This is a short book that was written in quite a hurry to contribute to an urgent debate. Its starting premise is the fact that we now live in a predominantly urban world and unless we get to grips with the carbon emissions of cities there will be no fix for climate change. Benjamin Barber – who, sadly, died soon after this book was published – approaches this important topic from a governance perspective, arguing that, if mayors ruled the world (the title of his previous book), it would be in a much better condition by now than it is in reality.

Barber was the initiator of the Global Parliament of Mayors, which brings together civic leaders from across the world; they meet once a year in ever-larger numbers. His argument is that democracy works best at the local level and that cities need to be empowered by national governments to take the lead in action on climate change, through improved urban design, energy eff­ic­i­ency measures, reduced reliance on fossil fuels, and advanced transport systems. His case is backed up by case studies, mainly from US and European cities that have taken significant steps to transform their energy performance.

Barber argues that the fashionable concept of ‘resilience’ should be treated with caution: resilience is a response to crisis situations; instead we should aim to avoid the climate crisis through sustainability measures, rather than adapt to problems when they have already occurred.

So far, so good. But Barber’s recipe for addressing climate change through local governance and local democracy ignores the fact that cities are centres of consumerism: their impacts are, above all else, defined by the individual behaviour of consumers rather than voters. Whilst most of us are both voters and consumers, most people don’t seem to like being told what to buy and how to use the products they buy. This has huge implications for the environmental impacts of cities.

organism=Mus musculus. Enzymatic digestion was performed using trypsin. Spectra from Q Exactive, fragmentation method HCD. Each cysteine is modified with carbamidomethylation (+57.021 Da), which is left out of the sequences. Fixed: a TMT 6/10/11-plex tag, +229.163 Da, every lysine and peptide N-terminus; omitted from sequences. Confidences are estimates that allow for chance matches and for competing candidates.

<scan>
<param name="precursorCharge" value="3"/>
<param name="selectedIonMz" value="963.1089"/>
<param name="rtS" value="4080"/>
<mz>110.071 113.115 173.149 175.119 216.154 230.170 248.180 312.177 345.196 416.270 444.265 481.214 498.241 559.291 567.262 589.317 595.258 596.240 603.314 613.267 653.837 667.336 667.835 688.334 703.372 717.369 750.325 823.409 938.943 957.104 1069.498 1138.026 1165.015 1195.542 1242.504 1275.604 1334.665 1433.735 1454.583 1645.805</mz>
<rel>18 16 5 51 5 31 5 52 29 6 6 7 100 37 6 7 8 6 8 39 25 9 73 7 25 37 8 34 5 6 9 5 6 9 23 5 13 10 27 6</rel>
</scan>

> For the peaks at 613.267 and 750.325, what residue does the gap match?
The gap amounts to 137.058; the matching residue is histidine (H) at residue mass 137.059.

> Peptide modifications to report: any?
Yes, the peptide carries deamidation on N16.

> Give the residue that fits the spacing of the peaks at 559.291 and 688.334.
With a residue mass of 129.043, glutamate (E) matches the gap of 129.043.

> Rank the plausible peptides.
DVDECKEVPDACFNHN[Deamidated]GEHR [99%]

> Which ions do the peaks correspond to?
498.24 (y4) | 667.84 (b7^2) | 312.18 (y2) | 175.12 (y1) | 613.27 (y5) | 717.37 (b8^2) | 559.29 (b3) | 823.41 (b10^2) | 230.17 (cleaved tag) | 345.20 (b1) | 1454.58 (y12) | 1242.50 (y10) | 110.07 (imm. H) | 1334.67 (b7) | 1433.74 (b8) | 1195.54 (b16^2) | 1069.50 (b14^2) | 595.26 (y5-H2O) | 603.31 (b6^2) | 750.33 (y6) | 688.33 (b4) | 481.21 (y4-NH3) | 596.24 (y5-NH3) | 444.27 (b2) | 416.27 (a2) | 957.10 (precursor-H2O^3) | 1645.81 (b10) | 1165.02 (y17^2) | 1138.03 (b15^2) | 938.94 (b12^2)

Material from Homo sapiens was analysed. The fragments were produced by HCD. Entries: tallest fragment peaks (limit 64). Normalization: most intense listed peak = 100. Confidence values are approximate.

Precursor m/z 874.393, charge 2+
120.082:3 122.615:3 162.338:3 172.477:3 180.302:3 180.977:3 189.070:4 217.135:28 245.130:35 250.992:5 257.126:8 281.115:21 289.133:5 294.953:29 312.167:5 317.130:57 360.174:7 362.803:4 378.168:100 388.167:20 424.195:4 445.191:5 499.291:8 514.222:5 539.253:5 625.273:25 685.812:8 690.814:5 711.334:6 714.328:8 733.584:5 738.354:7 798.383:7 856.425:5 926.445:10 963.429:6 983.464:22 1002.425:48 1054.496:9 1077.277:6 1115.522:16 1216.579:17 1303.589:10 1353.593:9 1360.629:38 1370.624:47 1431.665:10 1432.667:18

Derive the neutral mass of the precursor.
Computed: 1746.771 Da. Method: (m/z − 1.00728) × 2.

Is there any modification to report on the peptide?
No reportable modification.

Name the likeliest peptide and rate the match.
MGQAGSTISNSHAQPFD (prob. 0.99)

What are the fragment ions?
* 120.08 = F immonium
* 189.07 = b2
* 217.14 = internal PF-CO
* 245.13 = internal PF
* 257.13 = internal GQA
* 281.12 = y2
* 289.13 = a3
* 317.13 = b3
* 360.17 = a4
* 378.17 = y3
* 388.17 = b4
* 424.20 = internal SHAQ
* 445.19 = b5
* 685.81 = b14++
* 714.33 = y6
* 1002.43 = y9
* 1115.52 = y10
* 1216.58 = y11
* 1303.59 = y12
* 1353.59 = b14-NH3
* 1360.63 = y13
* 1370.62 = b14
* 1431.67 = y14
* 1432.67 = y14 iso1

Barber’s argument also ignores the fact that in developing countries, where most of the urban growth now takes place, rural migrants who become urban citizens massively increase their per capita use of resources. In countries such as China and India, where hundreds of millions of people have been migrating to cities, per capita resource consumption – including climate-changing fossil fuel energy – typically increases fourfold by the simple fact that they become urban dwellers. China now has 100 cities of over a million, 20 cities of over 5 million, and 6 megacities of over 10 million people. And while his book points to the small improvements in the energy performance of cities such as New York or Vancouver, Barber barely mentions pollution-clouded cities such as Beijing or Delhi, where the future of the world’s climate is likely to be decided.

In European cities, each person typically uses some 6kW of energy day and night, mainly supplied by fossil fuels. People in Chinese and Indian cities are in the process of catching up with this sort of figure, and that is where the real challenge lies. To create really ‘cool cities’ that are truly climate neutral requires a huge leap of the imagination – in governance, in consumer behaviour, and in accelerating technology options. For an urbanising world to be climate compatible requires a wholesale conversion of urban energy systems towards renewables, and the education of urban consumers towards climate responsibility – and these are challenges that are not really addressed in Barber’s book.

But he has certainly raised crucial issues that will have to be urgently addressed by national governments, by the Global Parliament of Mayors, and collectively by all of us. Cool Cities is an important contribution to an import­ant debate, but now the challenge is to get real about dealing with the global climate crisis, to which cities are the primary contributors, and of which they could end up as the ultimate victims.

Herbert Girardet is a long-standing contributor to Resurgence. His most recent book, Creating Regenerative Cities, was published in 2014.